Heinrich-Heine-Straße (Berlin U-Bahn)
Heinrich-Heine-Straße is a Berlin U-Bahn station on the , located under the street of the same name in Mitte, and protected as an architectural landmark. The street and the station were called Neanderstraße until 1960.
After the City of Berlin took over the incomplete GN-Bahn (Gesundbrunnen - Neukölln Railway) line from the AEG subsidiary which was unable to complete it in the aftermath of World War I, the Neanderstraße station was built in 1926–28 and opened on 6 April 1928. It was the northern terminus of the line for two years, until 18 April 1930, when Gesundbrunnen station opened.
Alfred Grenander designed the station in his characteristic sparse New Objectivist style and chose pale violet or aubergine (similar to Kottbusser Tor) as the distinguishing colour for the wall tiles and the tiled central pillars on the platform level.
The station lies at "one and a half depth" because it is under buildings. Like many Berlin U-Bahn stations, it has an island platform and entrances at both ends, north and south. All are stairways; the station has no lift. One of the two northern entrances is incorporated into a building on the corner of Köpenicker Straße, with offices and flats above. This building is also protected as an architectural landmark. The other northern entrance and the southern entrance, at the corner of Schmidstraße, were also formerly incorporated into buildings, one of the models being entrances to London Underground stations; Neanderstraße was then unusually narrow and this line was the first use in Berlin of entrances set into buildings. The other buildings were destroyed in World War II and those stairs have since led directly from the street.
Following the fall of Berlin, the U-Bahn was closed at the end of April 1945. Service resumed at Neanderstraße on 3 June that year. Mitte was within the Soviet zone which became East Berlin; the station was renamed Heinrich-Heine-Straße on 31 August 1960 following a decision by the Berlin Magistrat on 22 July to rename the street. After the construction of the Berlin wall a year later, on 13 August 1961, U-Bahn trains on Lines C and D ( and ) no longer stopped in East Berlin and Heinrich-Heine-Straße became one of the ghost stations. The entrances were blocked up and the stairwell enclosures removed so that they were no longer visible. Use did not resume until German reunification almost 30 years later, on 1 July 1990. East Berlin U-Bahn stairway enclosures were built in early 1990 for the entrances from the street. Because of the long closure, the station retains much of its original appearance: 3 platform kiosks, direction indicators, nameplates (black with white lettering on this line; Grenander believed this made them easier to read), wooden poster frames, and wrought iron exit gates.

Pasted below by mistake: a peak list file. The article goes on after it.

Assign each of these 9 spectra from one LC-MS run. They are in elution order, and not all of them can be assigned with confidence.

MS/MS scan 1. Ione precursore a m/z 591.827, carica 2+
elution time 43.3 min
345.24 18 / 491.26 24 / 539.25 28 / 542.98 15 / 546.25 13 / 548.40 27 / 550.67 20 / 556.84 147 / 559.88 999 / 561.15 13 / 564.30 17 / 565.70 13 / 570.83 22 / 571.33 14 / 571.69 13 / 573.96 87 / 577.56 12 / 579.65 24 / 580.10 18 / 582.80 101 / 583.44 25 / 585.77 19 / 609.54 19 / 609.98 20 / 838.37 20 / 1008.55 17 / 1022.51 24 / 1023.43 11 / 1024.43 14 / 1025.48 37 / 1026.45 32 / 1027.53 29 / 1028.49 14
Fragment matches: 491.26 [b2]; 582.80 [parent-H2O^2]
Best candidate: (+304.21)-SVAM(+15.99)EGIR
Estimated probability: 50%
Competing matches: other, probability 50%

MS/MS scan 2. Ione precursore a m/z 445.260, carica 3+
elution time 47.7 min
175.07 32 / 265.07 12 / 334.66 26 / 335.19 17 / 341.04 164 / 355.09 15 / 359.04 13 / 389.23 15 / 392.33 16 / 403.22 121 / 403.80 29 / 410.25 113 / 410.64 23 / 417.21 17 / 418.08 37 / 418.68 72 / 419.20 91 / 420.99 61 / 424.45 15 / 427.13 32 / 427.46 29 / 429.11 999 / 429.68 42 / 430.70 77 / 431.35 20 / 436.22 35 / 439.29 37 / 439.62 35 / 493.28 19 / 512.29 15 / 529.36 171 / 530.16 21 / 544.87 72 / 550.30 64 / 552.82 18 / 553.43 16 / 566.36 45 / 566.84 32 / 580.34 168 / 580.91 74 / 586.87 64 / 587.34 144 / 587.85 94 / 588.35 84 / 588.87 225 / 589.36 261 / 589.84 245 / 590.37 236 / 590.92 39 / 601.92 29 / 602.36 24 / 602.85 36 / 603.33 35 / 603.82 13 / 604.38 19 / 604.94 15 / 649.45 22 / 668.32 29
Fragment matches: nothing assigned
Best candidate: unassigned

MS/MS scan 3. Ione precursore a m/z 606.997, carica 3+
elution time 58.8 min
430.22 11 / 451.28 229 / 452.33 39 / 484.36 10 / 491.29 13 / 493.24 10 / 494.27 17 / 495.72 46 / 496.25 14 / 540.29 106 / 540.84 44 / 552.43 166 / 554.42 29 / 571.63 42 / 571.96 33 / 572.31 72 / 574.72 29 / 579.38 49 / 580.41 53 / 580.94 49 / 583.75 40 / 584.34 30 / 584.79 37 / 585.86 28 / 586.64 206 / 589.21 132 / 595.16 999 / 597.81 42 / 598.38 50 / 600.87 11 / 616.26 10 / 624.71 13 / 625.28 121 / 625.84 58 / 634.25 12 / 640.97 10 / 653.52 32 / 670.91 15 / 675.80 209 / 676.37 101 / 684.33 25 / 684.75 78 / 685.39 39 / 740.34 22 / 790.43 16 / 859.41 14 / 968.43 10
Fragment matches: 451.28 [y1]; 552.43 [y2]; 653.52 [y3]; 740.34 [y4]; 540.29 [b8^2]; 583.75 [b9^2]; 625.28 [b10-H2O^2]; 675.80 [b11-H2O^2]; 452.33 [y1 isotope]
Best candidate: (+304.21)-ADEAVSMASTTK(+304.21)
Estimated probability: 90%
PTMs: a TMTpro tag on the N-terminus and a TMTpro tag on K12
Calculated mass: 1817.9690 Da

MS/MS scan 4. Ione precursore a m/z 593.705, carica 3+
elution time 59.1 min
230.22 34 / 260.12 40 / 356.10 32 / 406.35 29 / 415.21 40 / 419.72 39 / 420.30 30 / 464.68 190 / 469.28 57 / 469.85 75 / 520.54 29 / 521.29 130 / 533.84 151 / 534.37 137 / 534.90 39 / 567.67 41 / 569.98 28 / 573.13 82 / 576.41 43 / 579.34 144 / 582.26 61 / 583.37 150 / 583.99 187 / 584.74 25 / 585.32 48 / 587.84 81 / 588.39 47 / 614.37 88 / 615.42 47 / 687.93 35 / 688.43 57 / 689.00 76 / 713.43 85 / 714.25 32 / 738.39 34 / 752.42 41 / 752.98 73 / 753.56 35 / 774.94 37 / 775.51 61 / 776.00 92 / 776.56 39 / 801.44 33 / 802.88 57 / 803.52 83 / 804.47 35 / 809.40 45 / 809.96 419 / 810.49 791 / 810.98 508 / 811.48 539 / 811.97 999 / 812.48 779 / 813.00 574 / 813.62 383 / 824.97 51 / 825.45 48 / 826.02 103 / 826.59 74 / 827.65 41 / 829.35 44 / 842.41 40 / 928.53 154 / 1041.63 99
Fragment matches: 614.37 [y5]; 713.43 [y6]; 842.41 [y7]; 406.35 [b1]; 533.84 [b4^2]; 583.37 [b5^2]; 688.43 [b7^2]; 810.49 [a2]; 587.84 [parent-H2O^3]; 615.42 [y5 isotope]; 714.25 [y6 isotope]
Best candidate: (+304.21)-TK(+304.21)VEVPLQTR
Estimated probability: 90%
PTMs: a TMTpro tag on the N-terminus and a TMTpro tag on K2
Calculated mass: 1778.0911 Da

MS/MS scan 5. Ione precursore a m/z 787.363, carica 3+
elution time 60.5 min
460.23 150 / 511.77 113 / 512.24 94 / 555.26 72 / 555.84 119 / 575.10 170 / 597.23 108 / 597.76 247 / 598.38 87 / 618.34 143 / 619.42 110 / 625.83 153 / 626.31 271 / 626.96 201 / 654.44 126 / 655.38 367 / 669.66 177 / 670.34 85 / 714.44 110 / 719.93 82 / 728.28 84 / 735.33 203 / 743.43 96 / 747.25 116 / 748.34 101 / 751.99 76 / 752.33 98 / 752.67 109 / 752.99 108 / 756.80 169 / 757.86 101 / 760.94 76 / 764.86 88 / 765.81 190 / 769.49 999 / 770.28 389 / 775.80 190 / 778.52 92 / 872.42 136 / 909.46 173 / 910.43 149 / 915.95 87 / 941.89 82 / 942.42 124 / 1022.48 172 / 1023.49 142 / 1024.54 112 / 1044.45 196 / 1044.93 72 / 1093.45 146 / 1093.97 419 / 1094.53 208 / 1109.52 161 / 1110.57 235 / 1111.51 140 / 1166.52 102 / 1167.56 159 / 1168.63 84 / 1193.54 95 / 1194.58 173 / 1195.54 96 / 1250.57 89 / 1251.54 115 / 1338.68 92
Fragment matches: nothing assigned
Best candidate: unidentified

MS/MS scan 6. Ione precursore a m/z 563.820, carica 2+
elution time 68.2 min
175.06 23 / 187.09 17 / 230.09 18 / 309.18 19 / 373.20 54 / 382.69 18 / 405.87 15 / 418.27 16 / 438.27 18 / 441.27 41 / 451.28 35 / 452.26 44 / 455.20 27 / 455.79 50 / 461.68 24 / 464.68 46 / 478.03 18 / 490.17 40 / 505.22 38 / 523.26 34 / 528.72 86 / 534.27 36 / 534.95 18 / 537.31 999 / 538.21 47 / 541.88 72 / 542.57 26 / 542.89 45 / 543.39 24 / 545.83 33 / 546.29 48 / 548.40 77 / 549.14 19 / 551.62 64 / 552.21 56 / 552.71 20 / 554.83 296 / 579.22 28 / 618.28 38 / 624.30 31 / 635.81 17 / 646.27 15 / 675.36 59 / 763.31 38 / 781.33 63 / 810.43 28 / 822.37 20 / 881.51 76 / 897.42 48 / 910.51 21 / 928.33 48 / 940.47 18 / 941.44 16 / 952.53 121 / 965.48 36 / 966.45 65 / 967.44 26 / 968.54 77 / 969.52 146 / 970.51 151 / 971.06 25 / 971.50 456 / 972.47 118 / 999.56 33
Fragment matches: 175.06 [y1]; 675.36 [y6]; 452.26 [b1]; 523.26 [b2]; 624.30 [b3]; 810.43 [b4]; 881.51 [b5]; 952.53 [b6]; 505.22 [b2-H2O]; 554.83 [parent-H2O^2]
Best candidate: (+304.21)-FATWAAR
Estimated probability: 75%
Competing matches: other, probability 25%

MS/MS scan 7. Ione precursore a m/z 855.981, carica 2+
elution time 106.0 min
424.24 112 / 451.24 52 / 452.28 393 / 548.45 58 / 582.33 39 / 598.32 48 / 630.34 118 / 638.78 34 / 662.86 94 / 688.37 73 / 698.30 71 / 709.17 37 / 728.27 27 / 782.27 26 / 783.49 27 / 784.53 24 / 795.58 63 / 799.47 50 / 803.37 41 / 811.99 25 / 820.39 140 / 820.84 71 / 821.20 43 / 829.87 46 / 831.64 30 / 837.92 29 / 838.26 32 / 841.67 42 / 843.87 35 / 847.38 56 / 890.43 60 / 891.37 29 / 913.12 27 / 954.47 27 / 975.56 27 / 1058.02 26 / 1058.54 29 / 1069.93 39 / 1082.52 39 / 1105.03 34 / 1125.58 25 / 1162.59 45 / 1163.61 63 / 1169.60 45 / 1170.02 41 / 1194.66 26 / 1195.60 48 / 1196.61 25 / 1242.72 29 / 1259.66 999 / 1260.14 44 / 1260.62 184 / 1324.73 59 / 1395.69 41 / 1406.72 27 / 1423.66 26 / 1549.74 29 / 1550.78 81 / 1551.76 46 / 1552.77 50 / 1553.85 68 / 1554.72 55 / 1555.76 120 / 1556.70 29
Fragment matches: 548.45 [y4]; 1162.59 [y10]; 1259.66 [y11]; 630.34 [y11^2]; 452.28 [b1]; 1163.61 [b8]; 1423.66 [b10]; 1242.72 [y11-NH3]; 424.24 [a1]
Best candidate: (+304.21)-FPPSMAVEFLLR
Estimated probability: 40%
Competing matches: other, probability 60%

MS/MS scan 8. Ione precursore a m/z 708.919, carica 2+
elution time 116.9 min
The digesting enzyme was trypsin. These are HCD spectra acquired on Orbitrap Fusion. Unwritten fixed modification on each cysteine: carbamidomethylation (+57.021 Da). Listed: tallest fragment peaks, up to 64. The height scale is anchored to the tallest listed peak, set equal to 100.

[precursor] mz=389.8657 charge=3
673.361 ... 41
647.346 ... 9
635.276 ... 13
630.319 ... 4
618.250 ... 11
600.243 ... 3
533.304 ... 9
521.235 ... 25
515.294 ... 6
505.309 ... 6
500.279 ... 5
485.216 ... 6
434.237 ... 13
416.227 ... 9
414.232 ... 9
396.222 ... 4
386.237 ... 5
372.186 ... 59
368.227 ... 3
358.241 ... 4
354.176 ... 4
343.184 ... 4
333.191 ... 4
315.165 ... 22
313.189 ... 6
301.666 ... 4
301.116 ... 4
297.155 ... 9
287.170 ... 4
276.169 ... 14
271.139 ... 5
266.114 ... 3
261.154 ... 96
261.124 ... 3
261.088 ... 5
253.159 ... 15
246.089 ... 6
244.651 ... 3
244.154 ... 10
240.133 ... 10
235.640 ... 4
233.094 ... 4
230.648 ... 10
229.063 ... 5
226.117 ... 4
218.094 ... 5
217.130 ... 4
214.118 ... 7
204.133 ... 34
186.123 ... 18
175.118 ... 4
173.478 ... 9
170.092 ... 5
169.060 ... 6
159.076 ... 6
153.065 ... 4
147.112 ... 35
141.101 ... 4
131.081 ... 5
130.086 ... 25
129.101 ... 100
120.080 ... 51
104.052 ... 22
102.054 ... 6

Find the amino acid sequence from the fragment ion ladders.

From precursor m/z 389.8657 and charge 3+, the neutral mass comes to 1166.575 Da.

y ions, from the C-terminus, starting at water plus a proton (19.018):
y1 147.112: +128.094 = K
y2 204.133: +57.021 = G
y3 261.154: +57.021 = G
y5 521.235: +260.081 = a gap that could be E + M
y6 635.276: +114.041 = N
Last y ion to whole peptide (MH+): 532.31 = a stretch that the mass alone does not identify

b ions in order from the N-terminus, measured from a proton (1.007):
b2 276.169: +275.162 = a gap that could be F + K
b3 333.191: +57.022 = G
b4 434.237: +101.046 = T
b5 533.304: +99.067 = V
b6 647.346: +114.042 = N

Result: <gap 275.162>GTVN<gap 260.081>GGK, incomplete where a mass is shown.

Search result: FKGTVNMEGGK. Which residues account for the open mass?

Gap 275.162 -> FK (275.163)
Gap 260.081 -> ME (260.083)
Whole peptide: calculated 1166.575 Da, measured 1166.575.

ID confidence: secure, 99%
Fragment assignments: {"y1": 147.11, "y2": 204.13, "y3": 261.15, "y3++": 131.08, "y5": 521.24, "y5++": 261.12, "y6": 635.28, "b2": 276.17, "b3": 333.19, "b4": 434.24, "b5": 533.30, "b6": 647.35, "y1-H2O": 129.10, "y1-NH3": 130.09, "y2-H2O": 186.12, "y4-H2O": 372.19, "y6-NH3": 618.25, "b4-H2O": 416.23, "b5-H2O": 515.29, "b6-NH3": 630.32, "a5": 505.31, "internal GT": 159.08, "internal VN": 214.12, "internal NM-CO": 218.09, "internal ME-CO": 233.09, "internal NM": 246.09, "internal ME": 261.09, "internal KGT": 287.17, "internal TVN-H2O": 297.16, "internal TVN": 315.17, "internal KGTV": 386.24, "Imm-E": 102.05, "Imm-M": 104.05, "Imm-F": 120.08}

- Die GN-Bahn: Südlicher Abschnitt Archived 2011-05-25 at the Wayback Machine, Berliner-Untergrundbahn.de (in German)
- Sabine Bohle-Heintzenberg, Architektur der Berliner Hoch- und Untergrundbahn: Planungen, Entwürfe, Bauten bis 1930, Berlin: Ahrenhövel, 1980, ISBN 978-3-922912-00-2, p. 186 (in German)
- U-Bahnhof Heinrich-Heine-Straße, OBJ-Dok-Nr. 09035374, Denkmale in Berlin, Senatsverwaltung für Stadtentwicklung, Berlin, updated 25 March 2008, retrieved 22 February 2011 (in German)
- See the map of the station's location, Berliner Verkehrsbetriebe (pdf)
- Bohle-Heintzenberg, p. 188 (in German)
- Petra Domke and Markus Hoeft, Tunnel, Gräben, Viadukte: 100 Jahre Baugeschichte der Berliner U-Bahn, Berlin: Kulturbild, 1998, ISBN 978-3-933300-00-3, p. 102 (in German)
- Kriegsende in Berlin Archived 2011-07-18 at the Wayback Machine, Berliner-untergrundbahn.de (in German)
- Bahnhof Heinrich-Heine-Straße, Michael König, Stadtregion.org (in German)
- Sarah Curth, Sage Club – Rock in Berlin – Rock at Sage Archived 2011-01-25 at the Wayback Machine, Spottedbylocals.com, updated 21 February 2011, retrieved 23 February 2011: "located inside the U-Bahnhof Heinrich-Heine-Straße"
- Sage Club review Archived 2011-01-29 at the Wayback Machine, TimeOut Berlin, retrieved 23 February 2011: "A labyrinthine complex of half a dozen or so dancefloors accessed via the north-side entrance to Heinrich-Heine-Strasse U-Bahn station"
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